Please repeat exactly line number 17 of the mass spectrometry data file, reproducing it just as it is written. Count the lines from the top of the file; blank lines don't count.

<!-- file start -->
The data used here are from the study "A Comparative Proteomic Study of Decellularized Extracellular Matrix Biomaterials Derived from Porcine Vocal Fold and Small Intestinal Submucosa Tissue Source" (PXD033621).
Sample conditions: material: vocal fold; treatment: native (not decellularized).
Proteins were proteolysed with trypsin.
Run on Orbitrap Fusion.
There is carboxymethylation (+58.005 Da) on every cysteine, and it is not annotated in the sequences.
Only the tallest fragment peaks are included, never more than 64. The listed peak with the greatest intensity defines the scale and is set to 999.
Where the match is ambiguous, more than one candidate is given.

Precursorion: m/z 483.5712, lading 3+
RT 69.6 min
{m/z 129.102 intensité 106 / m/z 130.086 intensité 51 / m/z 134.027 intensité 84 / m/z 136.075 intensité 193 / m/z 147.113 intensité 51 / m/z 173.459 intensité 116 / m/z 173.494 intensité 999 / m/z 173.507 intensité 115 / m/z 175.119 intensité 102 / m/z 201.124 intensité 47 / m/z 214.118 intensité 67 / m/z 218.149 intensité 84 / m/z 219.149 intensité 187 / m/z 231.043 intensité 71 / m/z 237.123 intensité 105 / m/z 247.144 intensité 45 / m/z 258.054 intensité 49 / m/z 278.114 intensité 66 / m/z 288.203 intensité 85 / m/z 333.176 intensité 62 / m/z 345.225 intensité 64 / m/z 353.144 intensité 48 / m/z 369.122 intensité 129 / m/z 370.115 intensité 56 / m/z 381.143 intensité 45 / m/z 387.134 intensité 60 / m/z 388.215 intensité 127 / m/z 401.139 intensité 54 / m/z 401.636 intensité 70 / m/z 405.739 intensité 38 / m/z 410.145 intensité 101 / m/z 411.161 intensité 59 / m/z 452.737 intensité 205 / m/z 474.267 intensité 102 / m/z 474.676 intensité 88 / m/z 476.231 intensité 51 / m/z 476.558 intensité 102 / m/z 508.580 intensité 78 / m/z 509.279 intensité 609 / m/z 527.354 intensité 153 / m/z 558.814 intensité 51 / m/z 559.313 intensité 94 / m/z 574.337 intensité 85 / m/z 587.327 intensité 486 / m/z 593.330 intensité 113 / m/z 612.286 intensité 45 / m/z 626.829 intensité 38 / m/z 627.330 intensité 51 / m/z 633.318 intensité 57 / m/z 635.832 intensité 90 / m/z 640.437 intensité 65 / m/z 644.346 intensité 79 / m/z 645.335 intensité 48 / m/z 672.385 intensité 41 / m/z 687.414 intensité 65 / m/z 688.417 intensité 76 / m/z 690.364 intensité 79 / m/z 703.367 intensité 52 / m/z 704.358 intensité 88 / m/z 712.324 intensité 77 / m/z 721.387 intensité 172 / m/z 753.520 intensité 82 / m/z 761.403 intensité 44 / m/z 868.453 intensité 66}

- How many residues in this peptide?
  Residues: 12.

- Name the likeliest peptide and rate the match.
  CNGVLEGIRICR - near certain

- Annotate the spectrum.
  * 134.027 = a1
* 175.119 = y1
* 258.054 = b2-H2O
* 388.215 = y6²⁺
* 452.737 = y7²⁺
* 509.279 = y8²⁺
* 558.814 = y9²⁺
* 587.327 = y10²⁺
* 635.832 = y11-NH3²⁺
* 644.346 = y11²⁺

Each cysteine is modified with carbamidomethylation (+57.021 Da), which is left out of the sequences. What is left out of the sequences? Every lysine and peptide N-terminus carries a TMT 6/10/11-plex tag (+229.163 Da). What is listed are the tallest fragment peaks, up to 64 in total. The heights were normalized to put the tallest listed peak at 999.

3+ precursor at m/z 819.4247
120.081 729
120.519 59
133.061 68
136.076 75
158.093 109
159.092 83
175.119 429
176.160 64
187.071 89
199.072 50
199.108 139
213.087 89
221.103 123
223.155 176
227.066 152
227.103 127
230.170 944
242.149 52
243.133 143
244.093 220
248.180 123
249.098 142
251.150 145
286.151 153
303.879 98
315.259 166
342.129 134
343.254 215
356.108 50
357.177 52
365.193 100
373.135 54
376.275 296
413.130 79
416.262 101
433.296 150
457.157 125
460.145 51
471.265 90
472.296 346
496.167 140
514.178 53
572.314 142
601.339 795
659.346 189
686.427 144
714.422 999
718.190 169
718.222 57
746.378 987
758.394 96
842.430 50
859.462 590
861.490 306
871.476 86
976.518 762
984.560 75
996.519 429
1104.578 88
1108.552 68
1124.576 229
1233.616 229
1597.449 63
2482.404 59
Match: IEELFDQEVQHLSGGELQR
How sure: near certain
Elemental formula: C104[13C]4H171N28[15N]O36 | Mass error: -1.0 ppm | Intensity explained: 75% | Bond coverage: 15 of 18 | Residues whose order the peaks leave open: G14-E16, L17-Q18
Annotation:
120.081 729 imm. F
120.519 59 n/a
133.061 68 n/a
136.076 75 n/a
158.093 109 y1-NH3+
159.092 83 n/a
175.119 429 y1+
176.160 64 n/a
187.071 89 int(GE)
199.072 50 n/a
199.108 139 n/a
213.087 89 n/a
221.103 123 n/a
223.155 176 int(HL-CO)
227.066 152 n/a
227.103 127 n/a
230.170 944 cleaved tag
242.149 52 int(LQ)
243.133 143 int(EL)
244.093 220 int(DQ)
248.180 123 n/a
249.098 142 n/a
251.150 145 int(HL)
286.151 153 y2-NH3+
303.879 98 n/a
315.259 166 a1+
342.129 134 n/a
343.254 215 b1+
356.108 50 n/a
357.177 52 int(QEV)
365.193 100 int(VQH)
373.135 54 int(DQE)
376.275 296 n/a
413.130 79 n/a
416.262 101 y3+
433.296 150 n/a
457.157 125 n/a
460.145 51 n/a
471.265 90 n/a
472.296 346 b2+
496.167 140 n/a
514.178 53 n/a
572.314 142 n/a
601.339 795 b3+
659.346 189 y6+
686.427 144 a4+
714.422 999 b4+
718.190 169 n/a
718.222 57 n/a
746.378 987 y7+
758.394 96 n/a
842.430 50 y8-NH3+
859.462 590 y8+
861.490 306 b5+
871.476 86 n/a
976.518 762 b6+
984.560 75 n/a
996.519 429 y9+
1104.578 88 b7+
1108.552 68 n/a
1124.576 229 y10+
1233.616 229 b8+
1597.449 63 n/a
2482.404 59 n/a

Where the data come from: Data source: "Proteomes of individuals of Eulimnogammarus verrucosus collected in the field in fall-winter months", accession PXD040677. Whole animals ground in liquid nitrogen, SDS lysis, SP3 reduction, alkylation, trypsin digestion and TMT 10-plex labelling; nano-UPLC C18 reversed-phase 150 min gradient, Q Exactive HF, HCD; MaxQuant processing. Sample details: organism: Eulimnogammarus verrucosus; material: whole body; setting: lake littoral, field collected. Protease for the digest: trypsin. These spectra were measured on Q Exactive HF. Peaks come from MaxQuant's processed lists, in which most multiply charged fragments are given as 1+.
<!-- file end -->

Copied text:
* 175.119 = y1